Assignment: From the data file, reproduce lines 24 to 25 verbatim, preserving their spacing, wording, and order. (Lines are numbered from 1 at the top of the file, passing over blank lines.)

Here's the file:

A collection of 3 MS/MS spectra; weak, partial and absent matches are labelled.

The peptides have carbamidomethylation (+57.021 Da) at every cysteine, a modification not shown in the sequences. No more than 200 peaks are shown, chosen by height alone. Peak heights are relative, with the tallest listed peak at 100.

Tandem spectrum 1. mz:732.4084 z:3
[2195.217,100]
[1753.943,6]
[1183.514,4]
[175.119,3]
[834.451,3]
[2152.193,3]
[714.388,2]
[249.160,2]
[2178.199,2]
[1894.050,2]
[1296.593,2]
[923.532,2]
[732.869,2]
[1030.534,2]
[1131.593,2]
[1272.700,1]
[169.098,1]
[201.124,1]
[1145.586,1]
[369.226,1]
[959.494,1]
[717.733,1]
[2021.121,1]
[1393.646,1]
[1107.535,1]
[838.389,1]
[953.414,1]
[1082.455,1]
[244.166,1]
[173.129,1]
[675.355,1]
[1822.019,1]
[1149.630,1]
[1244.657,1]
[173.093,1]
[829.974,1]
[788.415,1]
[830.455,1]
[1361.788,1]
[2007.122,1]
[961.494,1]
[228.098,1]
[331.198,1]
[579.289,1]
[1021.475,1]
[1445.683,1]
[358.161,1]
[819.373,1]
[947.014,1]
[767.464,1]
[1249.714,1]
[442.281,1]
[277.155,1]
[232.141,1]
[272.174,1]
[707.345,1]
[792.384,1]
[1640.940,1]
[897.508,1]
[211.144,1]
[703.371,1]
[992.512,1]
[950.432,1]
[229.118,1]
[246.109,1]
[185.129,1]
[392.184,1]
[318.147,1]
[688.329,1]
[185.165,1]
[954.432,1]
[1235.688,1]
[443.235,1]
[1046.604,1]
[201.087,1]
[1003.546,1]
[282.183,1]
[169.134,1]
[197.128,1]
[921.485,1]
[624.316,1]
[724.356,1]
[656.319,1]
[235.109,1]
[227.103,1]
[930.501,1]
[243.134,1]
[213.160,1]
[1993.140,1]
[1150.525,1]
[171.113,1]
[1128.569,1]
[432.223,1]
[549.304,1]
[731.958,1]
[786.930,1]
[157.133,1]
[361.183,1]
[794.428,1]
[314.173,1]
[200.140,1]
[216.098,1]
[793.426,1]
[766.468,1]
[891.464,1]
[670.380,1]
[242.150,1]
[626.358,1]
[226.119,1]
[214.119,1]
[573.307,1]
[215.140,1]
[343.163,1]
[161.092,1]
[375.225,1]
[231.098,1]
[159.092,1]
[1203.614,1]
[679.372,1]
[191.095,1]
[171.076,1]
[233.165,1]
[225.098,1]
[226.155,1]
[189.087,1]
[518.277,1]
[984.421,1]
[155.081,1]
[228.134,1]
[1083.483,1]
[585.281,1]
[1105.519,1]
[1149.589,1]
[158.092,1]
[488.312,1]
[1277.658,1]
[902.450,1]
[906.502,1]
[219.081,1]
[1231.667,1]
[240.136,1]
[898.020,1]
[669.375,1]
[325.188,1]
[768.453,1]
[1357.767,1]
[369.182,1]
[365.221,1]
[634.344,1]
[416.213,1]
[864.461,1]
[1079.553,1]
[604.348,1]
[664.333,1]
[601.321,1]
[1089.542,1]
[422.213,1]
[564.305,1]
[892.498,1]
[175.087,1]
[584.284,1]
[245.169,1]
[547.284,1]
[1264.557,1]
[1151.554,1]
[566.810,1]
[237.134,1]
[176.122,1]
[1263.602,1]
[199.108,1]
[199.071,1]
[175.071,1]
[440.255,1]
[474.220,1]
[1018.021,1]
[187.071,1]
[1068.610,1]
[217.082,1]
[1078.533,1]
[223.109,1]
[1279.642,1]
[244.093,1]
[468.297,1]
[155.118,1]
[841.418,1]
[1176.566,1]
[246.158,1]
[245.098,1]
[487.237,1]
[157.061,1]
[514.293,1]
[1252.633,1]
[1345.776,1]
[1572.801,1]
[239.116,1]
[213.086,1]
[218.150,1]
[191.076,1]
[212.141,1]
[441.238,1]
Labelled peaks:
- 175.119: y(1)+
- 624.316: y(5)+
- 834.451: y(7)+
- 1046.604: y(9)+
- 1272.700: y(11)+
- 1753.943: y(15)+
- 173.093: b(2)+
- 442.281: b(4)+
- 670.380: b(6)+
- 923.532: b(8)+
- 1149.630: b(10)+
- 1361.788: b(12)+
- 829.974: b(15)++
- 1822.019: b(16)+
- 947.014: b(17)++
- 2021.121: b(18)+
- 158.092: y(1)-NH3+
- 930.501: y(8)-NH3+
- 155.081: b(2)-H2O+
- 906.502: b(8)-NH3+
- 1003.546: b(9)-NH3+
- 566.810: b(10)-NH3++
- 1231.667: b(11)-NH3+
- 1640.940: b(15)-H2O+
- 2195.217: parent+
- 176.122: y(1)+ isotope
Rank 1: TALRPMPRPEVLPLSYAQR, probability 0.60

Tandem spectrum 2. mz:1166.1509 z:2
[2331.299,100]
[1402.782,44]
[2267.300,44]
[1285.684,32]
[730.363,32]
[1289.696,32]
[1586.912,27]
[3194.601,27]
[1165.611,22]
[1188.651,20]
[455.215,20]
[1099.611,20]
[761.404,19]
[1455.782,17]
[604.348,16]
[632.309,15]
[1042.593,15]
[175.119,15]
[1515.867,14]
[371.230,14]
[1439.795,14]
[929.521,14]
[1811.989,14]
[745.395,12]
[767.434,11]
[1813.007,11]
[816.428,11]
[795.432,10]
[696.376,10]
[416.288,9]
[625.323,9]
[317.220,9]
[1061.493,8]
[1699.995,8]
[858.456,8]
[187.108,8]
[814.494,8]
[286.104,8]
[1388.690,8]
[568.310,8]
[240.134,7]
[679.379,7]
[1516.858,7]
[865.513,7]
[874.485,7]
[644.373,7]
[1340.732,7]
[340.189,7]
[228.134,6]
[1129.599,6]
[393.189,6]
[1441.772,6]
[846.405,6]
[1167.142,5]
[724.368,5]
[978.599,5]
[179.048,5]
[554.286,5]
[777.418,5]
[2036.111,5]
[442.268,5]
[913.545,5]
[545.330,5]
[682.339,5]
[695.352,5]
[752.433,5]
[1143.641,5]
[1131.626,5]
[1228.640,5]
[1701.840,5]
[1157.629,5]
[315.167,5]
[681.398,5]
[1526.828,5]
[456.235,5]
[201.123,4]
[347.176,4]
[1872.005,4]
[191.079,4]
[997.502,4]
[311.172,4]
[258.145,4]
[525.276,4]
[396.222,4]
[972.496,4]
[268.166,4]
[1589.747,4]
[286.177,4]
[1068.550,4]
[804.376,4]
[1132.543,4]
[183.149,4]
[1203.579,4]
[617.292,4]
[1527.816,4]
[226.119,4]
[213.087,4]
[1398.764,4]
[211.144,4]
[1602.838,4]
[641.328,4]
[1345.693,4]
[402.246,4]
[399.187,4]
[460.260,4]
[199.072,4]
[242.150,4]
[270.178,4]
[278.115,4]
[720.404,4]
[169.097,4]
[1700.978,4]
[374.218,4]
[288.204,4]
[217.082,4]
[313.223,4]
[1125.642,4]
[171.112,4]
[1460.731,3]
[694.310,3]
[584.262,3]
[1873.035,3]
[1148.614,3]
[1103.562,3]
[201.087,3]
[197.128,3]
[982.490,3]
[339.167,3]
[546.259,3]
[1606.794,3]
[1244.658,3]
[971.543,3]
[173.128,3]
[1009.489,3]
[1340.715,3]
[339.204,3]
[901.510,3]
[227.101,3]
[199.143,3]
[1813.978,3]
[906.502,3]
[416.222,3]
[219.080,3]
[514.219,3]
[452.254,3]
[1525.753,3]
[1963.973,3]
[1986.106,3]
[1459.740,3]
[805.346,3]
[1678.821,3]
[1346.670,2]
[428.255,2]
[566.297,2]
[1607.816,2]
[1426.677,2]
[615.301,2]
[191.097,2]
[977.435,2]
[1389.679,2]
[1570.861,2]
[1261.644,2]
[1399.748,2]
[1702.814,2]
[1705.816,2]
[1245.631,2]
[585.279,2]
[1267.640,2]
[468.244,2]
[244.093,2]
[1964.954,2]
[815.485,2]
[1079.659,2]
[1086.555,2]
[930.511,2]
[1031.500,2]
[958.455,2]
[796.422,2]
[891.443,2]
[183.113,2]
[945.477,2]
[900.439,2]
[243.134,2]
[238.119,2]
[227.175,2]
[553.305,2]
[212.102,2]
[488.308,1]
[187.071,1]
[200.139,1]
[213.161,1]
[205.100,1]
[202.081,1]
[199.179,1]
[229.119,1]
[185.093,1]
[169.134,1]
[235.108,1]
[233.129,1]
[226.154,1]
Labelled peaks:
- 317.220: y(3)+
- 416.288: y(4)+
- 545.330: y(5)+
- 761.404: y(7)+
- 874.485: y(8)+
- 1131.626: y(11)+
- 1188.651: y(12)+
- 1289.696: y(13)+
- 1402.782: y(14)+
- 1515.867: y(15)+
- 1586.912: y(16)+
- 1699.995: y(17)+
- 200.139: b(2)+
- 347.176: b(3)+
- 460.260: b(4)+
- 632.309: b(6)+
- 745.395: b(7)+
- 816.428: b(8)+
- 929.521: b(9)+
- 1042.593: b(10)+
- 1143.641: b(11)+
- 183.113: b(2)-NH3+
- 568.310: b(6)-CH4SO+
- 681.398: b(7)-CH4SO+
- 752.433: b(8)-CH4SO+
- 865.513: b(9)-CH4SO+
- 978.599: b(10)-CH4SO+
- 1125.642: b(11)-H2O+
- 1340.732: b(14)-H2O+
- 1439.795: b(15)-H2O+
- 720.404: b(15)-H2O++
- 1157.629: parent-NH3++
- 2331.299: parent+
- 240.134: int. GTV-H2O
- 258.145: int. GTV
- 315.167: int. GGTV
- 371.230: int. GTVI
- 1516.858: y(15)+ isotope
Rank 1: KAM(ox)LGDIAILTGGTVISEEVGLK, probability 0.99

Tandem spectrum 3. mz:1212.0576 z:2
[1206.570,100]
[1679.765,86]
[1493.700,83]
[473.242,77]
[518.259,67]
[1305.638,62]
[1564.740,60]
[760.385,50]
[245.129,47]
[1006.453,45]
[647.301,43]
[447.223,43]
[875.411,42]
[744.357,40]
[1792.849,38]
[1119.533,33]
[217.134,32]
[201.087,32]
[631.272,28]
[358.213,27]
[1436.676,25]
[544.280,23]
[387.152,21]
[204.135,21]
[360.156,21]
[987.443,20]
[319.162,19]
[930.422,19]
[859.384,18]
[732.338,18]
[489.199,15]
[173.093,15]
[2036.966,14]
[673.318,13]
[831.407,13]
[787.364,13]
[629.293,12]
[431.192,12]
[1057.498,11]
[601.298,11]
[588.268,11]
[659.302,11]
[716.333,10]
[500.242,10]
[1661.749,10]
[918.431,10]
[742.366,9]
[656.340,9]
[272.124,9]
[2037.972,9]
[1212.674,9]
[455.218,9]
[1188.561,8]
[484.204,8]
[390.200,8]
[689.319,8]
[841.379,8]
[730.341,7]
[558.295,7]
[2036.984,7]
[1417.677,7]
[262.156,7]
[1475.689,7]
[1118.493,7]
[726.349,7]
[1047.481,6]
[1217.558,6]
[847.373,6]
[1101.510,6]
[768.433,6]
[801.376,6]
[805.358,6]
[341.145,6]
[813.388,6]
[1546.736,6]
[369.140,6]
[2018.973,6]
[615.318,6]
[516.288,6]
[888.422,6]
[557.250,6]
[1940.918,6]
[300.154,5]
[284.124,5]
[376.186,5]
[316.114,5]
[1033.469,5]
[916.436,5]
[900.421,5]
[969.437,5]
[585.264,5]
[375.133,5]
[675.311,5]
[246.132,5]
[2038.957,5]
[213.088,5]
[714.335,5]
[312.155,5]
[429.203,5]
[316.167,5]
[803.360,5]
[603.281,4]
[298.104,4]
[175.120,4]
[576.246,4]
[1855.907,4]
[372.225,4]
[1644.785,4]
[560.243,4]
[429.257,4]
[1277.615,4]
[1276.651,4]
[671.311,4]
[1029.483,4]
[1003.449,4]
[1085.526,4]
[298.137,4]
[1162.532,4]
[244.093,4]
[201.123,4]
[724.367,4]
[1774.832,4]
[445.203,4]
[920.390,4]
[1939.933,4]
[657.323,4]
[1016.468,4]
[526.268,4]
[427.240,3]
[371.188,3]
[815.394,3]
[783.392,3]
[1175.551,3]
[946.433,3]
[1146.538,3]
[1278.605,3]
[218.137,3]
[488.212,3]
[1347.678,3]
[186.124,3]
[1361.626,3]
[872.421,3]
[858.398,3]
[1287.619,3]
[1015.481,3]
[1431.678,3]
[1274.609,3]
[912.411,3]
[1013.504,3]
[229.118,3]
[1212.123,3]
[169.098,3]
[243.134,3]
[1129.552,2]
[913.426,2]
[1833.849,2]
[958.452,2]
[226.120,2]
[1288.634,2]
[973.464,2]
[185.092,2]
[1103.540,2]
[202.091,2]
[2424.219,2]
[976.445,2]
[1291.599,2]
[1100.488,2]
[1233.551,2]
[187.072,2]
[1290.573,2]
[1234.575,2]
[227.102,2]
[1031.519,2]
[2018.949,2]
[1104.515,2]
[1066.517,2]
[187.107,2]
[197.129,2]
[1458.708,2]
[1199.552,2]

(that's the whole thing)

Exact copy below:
[959.494,1]
[717.733,1]